Parliaments

Brexit bill: Highlights from the Lords debate

Theresa May in the House of Lords
Image caption Theresa May found time to keep an eye on Brexit Bill proceedings in the House of Lords

The House of Lords returned from its half term break to debate the bill that will give the prime minister the power to start the process of the UK's withdrawal from the European Union.

The bill passed second reading stage without a vote, but will face further hurdles in the coming weeks as peers seek to amend the bill.

The House of Lords is considered a tougher test for the legislation than the Commons because of the large number of pro-EU members, and in the debate some peers expressed willingness to not just amend the legislation, but vote against it entirely and continue fighting against Brexit.

Others expressed their belief that, however disappointing the result, the referendum must be respected.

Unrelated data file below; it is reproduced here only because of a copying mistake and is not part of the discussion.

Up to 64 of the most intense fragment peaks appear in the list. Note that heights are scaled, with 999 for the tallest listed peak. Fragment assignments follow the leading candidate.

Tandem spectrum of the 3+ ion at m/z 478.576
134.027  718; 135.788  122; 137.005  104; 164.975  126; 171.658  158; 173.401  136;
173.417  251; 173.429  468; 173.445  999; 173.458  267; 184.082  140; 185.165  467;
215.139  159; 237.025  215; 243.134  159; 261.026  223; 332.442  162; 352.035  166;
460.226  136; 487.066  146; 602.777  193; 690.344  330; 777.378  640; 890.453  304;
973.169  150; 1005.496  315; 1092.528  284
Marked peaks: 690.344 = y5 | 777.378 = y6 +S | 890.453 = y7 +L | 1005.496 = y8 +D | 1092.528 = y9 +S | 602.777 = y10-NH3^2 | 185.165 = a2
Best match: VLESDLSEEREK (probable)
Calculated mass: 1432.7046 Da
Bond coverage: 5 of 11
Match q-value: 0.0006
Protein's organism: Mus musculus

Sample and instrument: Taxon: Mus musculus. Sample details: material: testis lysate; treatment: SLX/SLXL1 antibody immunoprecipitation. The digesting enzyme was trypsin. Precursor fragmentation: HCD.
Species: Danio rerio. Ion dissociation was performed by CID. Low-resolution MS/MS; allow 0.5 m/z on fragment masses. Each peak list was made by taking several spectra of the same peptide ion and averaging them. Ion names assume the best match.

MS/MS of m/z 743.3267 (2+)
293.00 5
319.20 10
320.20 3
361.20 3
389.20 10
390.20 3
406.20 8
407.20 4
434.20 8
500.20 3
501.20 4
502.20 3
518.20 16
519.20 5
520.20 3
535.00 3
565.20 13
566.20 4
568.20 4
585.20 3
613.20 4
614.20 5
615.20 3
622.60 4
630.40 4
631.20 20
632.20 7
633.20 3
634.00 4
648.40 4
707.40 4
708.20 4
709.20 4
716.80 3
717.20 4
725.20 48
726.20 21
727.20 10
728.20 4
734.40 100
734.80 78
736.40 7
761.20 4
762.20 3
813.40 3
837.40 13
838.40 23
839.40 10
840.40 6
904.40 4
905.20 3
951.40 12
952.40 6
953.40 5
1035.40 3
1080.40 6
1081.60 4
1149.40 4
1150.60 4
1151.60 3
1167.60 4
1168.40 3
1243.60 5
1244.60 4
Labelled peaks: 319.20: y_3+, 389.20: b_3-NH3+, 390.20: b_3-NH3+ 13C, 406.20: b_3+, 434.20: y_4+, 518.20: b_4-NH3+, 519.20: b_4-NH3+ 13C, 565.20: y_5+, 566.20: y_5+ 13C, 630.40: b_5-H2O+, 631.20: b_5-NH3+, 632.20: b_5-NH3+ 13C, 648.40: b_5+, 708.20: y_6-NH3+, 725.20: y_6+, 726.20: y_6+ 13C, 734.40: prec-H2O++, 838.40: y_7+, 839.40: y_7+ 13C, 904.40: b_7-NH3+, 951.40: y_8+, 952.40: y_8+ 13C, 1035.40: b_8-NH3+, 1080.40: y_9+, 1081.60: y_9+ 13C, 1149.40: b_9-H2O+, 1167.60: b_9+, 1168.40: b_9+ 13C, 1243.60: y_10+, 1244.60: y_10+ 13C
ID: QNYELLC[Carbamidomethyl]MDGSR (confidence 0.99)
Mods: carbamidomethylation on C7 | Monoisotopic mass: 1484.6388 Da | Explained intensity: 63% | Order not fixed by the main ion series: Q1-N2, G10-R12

But there were also a number of enthusiastic, pro-Brexit voices, urging their fellow, unelected peers not to impede the mandate of last June's referendum.

Here are a few of the more notable quotes and moments.

Baroness Evans of Bowes Park, Leader of the House of Lords

"The bill was the subject of detailed debate in the other place [the House of Commons] and was passed unamended with an overwhelming majority of 372. It comes to us with a strong mandate from both the people and the elected House. We should not overlook that."

Baroness Smith of Basildon, Leader of the Opposition, Remain

"We will not block, wreck or sabotage the legislation before us. Whatever our personal views, disappointments and genuine concerns for the future, that is not the role of this House. However, as I have also said, neither should we provide the government with a blank cheque. It would be irresponsible to merrily wave the government off to negotiate our future without parliamentary engagement or accountability, and merely ask them to return two years later with a deal. If sovereignty is to mean anything, it has to mean parliamentary responsibility."